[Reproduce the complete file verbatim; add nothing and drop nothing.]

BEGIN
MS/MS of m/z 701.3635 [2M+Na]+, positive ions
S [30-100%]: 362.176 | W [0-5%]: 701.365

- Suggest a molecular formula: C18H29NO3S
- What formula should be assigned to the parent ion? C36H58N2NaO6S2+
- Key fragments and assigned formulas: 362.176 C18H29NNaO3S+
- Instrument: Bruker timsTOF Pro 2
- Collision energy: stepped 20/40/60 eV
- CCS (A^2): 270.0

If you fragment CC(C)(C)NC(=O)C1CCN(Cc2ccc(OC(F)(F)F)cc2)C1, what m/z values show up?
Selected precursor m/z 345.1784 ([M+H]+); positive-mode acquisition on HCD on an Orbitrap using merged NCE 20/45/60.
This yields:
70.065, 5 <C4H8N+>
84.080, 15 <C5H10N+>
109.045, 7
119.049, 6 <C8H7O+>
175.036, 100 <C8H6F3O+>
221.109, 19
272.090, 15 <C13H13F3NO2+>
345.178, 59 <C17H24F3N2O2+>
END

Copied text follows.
MS/MS of m/z 701.3635 [2M+Na]+, positive ions
S [30-100%]: 362.176 | W [0-5%]: 701.365

- Suggest a molecular formula: C18H29NO3S
- What formula should be assigned to the parent ion? C36H58N2NaO6S2+
- Key fragments and assigned formulas: 362.176 C18H29NNaO3S+
- Instrument: Bruker timsTOF Pro 2
- Collision energy: stepped 20/40/60 eV
- CCS (A^2): 270.0

If you fragment CC(C)(C)NC(=O)C1CCN(Cc2ccc(OC(F)(F)F)cc2)C1, what m/z values show up?
Selected precursor m/z 345.1784 ([M+H]+); positive-mode acquisition on HCD on an Orbitrap using merged NCE 20/45/60.
This yields:
70.065, 5 <C4H8N+>
84.080, 15 <C5H10N+>
109.045, 7
119.049, 6 <C8H7O+>
175.036, 100 <C8H6F3O+>
221.109, 19
272.090, 15 <C13H13F3NO2+>
345.178, 59 <C17H24F3N2O2+>